Friday, March 23, 2018

God Bless ...

I recently saw a large church-sponsored billboard in a nearby city that said “God bless America.” It had on the billboard the colors of the American flag, shaped like the map of the continental U.S. Underneath it was the name of the church that was sponsoring the rental of the advertising.

That is a good prayer. That is an appropriate prayer. There is nothing wrong with asking for God’s blessings on this nation, the one we call the land of the free.

We desperately need the blessings of God’s divine compassion for others, of justice and righteousness for all people, and of unity that comes with great awakenings of the Spirit such as those that have swept over our continent in times past. These days, we are an increasingly divided, violent, and secularized country that seems to be losing touch with our civility. We have seen difficult times before. Yet we need the blessings of God as much as we ever have.

Yes, there is much good in the midst of life these days, don’t get me wrong. Progress doesn’t come without price, and sometimes it takes time for things to shuffle themselves out in history.

But I have been thinking that if my church were going to spend that kind of money, I think I’d want our billboard to say “God bless the poor, the mourning, the meek, the hungry, the merciful, the pure, the peacemaker, and the persecuted.”

What? Why?

It’s simple. Those are the words of Jesus. We call them the Beatitudes. These are the ones God most wants to bless - the poor in spirit, the hungry and thirsty for righteousness, and the pure in heart. God blesses them in our country and God blesses them beyond our country.

Those are the ones I named in my imaginary billboard above, the “blessed” of the eight beatitudes themselves, in the same order as in Matthew 5.  They are Christ’s very definition of who is blessed in the opening of his Sermon on the Mount.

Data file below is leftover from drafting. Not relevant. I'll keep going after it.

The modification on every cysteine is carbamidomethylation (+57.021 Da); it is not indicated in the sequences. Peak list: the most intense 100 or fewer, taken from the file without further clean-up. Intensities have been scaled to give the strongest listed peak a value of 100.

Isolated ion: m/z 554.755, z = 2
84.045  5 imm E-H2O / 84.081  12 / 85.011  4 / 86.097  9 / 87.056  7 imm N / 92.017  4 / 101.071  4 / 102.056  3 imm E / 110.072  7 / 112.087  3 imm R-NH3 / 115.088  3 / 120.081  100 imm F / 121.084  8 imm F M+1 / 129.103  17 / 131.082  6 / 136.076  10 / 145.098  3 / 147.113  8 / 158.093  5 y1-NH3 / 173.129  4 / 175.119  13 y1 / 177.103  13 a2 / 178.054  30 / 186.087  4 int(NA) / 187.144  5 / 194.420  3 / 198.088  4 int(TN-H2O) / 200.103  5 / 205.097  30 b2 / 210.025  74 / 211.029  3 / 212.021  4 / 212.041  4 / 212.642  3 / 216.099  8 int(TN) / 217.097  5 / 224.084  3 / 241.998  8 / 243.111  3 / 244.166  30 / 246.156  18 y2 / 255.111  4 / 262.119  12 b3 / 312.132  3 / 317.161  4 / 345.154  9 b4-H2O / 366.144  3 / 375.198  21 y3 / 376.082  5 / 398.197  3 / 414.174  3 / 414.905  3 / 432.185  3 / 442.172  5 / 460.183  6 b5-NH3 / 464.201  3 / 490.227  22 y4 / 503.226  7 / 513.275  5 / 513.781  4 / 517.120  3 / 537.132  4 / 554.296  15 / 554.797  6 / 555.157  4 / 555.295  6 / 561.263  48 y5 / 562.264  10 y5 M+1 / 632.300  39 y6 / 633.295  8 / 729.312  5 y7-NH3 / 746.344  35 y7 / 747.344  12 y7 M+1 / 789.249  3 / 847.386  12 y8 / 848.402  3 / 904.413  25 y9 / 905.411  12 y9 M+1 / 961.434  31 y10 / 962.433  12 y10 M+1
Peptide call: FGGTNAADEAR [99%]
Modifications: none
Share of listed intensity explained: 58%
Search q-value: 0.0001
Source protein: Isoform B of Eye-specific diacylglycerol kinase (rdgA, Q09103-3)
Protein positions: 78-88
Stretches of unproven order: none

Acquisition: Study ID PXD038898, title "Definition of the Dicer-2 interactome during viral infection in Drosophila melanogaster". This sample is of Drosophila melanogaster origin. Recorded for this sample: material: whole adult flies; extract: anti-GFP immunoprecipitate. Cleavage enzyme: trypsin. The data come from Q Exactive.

No, I’m not being un-American, I’m just being unashamedly Christian. I’m certainly not pointing fingers or making any judgments about those who would want to spend money on a billboard to express themselves.

I’m just saying that what makes more sense to me personally are the dear words of Jesus. My deepest desire is that we take the words of Jesus seriously, for the wisdom of his words trumps all cultural values and even, at times, our zealous nationalism.

So if I were going to rent a billboard to pray for blessings, it’s what I’d have to say.

Saturday, March 17, 2018

The Astonishing Red-Letters of Jesus

This is my column that appeared in The Arab Tribune on Wednesday, March 14, 2018. I found it humorous that the editor entitled the piece "Jesus' red-letter words show he was progressive," since I am, hopefully, claiming a set of Christian ethics that defies political labeling.

Somebody came in my study a few days ago and said, “wow, you have a lot of books. Have you read all of them?”

Why ask a pastor a question like that? Of course I haven’t.

In fact, I pulled one off my shelf and placed on my desk a few months ago … and it has sat right there ever since. It’s on standby. It’s called “Primal” by Mark Batterson, and I suppose I’ll get to it when the time is right.

But the back of the book inspires me. I read it every once in a while.

It says, “What would your Christianity look like if it was stripped down to the simplest, rawest, purest faith possible? You would have more, not less. You would have the beginning of a new reformation—in your generation, your church, your own soul. You would have primal Christianity.”

The book cover continues, “This book is an invitation to become part of a reformation movement. It is an invitation to rediscover the compassion, wonder, curiosity, and energy that turned the world upside down two thousand years ago. It is an invitation to be astonished again.”